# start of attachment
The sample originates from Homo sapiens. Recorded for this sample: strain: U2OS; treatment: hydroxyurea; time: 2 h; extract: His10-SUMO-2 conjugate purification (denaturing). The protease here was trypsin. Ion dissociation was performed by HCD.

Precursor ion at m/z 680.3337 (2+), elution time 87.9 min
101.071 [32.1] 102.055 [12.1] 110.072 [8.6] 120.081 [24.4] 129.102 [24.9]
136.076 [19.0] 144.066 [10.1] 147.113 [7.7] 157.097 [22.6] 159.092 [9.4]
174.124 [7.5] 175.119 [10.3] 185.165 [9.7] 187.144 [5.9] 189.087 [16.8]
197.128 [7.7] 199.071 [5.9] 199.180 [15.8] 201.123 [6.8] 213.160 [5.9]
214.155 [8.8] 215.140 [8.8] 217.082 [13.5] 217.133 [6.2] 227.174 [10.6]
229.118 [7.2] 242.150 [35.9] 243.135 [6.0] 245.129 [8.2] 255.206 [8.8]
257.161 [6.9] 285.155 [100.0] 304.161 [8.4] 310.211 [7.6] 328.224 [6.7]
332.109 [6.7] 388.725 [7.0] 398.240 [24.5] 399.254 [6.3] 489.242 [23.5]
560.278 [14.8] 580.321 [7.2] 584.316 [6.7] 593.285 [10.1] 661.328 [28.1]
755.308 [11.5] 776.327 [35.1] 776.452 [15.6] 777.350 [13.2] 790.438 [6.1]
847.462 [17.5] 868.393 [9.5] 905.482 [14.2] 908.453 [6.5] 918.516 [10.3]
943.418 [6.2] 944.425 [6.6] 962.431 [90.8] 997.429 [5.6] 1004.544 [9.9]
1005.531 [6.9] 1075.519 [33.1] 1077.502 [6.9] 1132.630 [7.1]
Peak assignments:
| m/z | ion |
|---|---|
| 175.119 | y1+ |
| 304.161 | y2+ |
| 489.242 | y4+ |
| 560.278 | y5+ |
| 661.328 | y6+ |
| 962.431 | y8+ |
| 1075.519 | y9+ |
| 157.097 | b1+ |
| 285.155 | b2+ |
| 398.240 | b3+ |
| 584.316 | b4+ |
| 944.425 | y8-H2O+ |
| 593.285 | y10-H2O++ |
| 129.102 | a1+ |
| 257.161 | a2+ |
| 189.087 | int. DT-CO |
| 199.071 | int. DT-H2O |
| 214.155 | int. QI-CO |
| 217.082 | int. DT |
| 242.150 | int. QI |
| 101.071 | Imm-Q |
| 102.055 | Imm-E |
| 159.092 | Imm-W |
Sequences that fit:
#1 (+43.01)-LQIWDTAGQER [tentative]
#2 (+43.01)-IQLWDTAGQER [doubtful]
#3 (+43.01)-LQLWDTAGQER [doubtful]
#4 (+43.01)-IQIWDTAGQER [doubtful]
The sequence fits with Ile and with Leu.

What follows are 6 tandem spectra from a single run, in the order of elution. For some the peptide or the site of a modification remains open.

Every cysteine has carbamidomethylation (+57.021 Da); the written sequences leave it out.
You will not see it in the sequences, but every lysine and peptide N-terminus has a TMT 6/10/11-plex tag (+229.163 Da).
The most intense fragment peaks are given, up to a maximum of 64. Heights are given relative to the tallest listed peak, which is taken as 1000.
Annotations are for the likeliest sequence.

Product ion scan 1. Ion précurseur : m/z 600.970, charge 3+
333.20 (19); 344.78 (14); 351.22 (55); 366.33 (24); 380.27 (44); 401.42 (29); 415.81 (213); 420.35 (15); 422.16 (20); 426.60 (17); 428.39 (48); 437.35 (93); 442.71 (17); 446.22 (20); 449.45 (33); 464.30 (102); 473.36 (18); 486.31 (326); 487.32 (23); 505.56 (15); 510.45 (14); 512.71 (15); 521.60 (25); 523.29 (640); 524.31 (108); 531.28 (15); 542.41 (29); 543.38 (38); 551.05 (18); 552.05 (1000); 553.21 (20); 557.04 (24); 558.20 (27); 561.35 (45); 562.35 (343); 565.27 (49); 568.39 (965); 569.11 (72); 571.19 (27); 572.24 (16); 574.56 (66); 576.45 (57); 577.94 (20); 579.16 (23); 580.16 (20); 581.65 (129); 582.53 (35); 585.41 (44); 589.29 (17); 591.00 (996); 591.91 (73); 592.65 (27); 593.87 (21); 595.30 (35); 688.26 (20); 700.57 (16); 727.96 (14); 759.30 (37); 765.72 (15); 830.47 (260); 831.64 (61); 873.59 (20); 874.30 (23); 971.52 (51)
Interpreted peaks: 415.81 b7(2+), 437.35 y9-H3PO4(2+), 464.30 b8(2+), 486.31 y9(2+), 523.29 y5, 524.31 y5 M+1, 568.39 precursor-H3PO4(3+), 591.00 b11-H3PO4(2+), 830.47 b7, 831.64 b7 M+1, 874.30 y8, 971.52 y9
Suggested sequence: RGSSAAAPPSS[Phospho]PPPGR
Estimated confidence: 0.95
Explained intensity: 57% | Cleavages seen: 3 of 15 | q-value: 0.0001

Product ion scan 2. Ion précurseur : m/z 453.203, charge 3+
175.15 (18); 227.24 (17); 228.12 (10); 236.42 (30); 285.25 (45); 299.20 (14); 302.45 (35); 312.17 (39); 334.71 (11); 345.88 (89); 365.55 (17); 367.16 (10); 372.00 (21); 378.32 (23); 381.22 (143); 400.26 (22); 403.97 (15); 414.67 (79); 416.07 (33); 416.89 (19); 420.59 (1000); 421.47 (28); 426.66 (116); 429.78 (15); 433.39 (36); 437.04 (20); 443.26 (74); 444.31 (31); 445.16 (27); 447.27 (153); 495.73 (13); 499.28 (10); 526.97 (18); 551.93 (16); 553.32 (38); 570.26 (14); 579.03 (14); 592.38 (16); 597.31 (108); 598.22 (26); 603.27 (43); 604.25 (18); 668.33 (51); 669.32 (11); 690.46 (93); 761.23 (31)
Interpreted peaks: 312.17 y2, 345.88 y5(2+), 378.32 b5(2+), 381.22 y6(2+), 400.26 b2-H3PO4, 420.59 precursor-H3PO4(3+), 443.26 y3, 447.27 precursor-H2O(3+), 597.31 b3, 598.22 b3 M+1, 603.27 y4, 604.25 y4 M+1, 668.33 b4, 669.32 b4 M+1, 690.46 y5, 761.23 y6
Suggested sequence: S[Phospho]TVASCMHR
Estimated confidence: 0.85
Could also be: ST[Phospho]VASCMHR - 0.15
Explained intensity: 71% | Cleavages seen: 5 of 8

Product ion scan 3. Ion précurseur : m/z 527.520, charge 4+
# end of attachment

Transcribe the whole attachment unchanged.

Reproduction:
The sample originates from Homo sapiens. Recorded for this sample: strain: U2OS; treatment: hydroxyurea; time: 2 h; extract: His10-SUMO-2 conjugate purification (denaturing). The protease here was trypsin. Ion dissociation was performed by HCD.

Precursor ion at m/z 680.3337 (2+), elution time 87.9 min
101.071 [32.1] 102.055 [12.1] 110.072 [8.6] 120.081 [24.4] 129.102 [24.9]
136.076 [19.0] 144.066 [10.1] 147.113 [7.7] 157.097 [22.6] 159.092 [9.4]
174.124 [7.5] 175.119 [10.3] 185.165 [9.7] 187.144 [5.9] 189.087 [16.8]
197.128 [7.7] 199.071 [5.9] 199.180 [15.8] 201.123 [6.8] 213.160 [5.9]
214.155 [8.8] 215.140 [8.8] 217.082 [13.5] 217.133 [6.2] 227.174 [10.6]
229.118 [7.2] 242.150 [35.9] 243.135 [6.0] 245.129 [8.2] 255.206 [8.8]
257.161 [6.9] 285.155 [100.0] 304.161 [8.4] 310.211 [7.6] 328.224 [6.7]
332.109 [6.7] 388.725 [7.0] 398.240 [24.5] 399.254 [6.3] 489.242 [23.5]
560.278 [14.8] 580.321 [7.2] 584.316 [6.7] 593.285 [10.1] 661.328 [28.1]
755.308 [11.5] 776.327 [35.1] 776.452 [15.6] 777.350 [13.2] 790.438 [6.1]
847.462 [17.5] 868.393 [9.5] 905.482 [14.2] 908.453 [6.5] 918.516 [10.3]
943.418 [6.2] 944.425 [6.6] 962.431 [90.8] 997.429 [5.6] 1004.544 [9.9]
1005.531 [6.9] 1075.519 [33.1] 1077.502 [6.9] 1132.630 [7.1]
Peak assignments:
| m/z | ion |
|---|---|
| 175.119 | y1+ |
| 304.161 | y2+ |
| 489.242 | y4+ |
| 560.278 | y5+ |
| 661.328 | y6+ |
| 962.431 | y8+ |
| 1075.519 | y9+ |
| 157.097 | b1+ |
| 285.155 | b2+ |
| 398.240 | b3+ |
| 584.316 | b4+ |
| 944.425 | y8-H2O+ |
| 593.285 | y10-H2O++ |
| 129.102 | a1+ |
| 257.161 | a2+ |
| 189.087 | int. DT-CO |
| 199.071 | int. DT-H2O |
| 214.155 | int. QI-CO |
| 217.082 | int. DT |
| 242.150 | int. QI |
| 101.071 | Imm-Q |
| 102.055 | Imm-E |
| 159.092 | Imm-W |
Sequences that fit:
#1 (+43.01)-LQIWDTAGQER [tentative]
#2 (+43.01)-IQLWDTAGQER [doubtful]
#3 (+43.01)-LQLWDTAGQER [doubtful]
#4 (+43.01)-IQIWDTAGQER [doubtful]
The sequence fits with Ile and with Leu.

What follows are 6 tandem spectra from a single run, in the order of elution. For some the peptide or the site of a modification remains open.

Every cysteine has carbamidomethylation (+57.021 Da); the written sequences leave it out.
You will not see it in the sequences, but every lysine and peptide N-terminus has a TMT 6/10/11-plex tag (+229.163 Da).
The most intense fragment peaks are given, up to a maximum of 64. Heights are given relative to the tallest listed peak, which is taken as 1000.
Annotations are for the likeliest sequence.

Product ion scan 1. Ion précurseur : m/z 600.970, charge 3+
333.20 (19); 344.78 (14); 351.22 (55); 366.33 (24); 380.27 (44); 401.42 (29); 415.81 (213); 420.35 (15); 422.16 (20); 426.60 (17); 428.39 (48); 437.35 (93); 442.71 (17); 446.22 (20); 449.45 (33); 464.30 (102); 473.36 (18); 486.31 (326); 487.32 (23); 505.56 (15); 510.45 (14); 512.71 (15); 521.60 (25); 523.29 (640); 524.31 (108); 531.28 (15); 542.41 (29); 543.38 (38); 551.05 (18); 552.05 (1000); 553.21 (20); 557.04 (24); 558.20 (27); 561.35 (45); 562.35 (343); 565.27 (49); 568.39 (965); 569.11 (72); 571.19 (27); 572.24 (16); 574.56 (66); 576.45 (57); 577.94 (20); 579.16 (23); 580.16 (20); 581.65 (129); 582.53 (35); 585.41 (44); 589.29 (17); 591.00 (996); 591.91 (73); 592.65 (27); 593.87 (21); 595.30 (35); 688.26 (20); 700.57 (16); 727.96 (14); 759.30 (37); 765.72 (15); 830.47 (260); 831.64 (61); 873.59 (20); 874.30 (23); 971.52 (51)
Interpreted peaks: 415.81 b7(2+), 437.35 y9-H3PO4(2+), 464.30 b8(2+), 486.31 y9(2+), 523.29 y5, 524.31 y5 M+1, 568.39 precursor-H3PO4(3+), 591.00 b11-H3PO4(2+), 830.47 b7, 831.64 b7 M+1, 874.30 y8, 971.52 y9
Suggested sequence: RGSSAAAPPSS[Phospho]PPPGR
Estimated confidence: 0.95
Explained intensity: 57% | Cleavages seen: 3 of 15 | q-value: 0.0001

Product ion scan 2. Ion précurseur : m/z 453.203, charge 3+
175.15 (18); 227.24 (17); 228.12 (10); 236.42 (30); 285.25 (45); 299.20 (14); 302.45 (35); 312.17 (39); 334.71 (11); 345.88 (89); 365.55 (17); 367.16 (10); 372.00 (21); 378.32 (23); 381.22 (143); 400.26 (22); 403.97 (15); 414.67 (79); 416.07 (33); 416.89 (19); 420.59 (1000); 421.47 (28); 426.66 (116); 429.78 (15); 433.39 (36); 437.04 (20); 443.26 (74); 444.31 (31); 445.16 (27); 447.27 (153); 495.73 (13); 499.28 (10); 526.97 (18); 551.93 (16); 553.32 (38); 570.26 (14); 579.03 (14); 592.38 (16); 597.31 (108); 598.22 (26); 603.27 (43); 604.25 (18); 668.33 (51); 669.32 (11); 690.46 (93); 761.23 (31)
Interpreted peaks: 312.17 y2, 345.88 y5(2+), 378.32 b5(2+), 381.22 y6(2+), 400.26 b2-H3PO4, 420.59 precursor-H3PO4(3+), 443.26 y3, 447.27 precursor-H2O(3+), 597.31 b3, 598.22 b3 M+1, 603.27 y4, 604.25 y4 M+1, 668.33 b4, 669.32 b4 M+1, 690.46 y5, 761.23 y6
Suggested sequence: S[Phospho]TVASCMHR
Estimated confidence: 0.85
Could also be: ST[Phospho]VASCMHR - 0.15
Explained intensity: 71% | Cleavages seen: 5 of 8

Product ion scan 3. Ion précurseur : m/z 527.520, charge 4+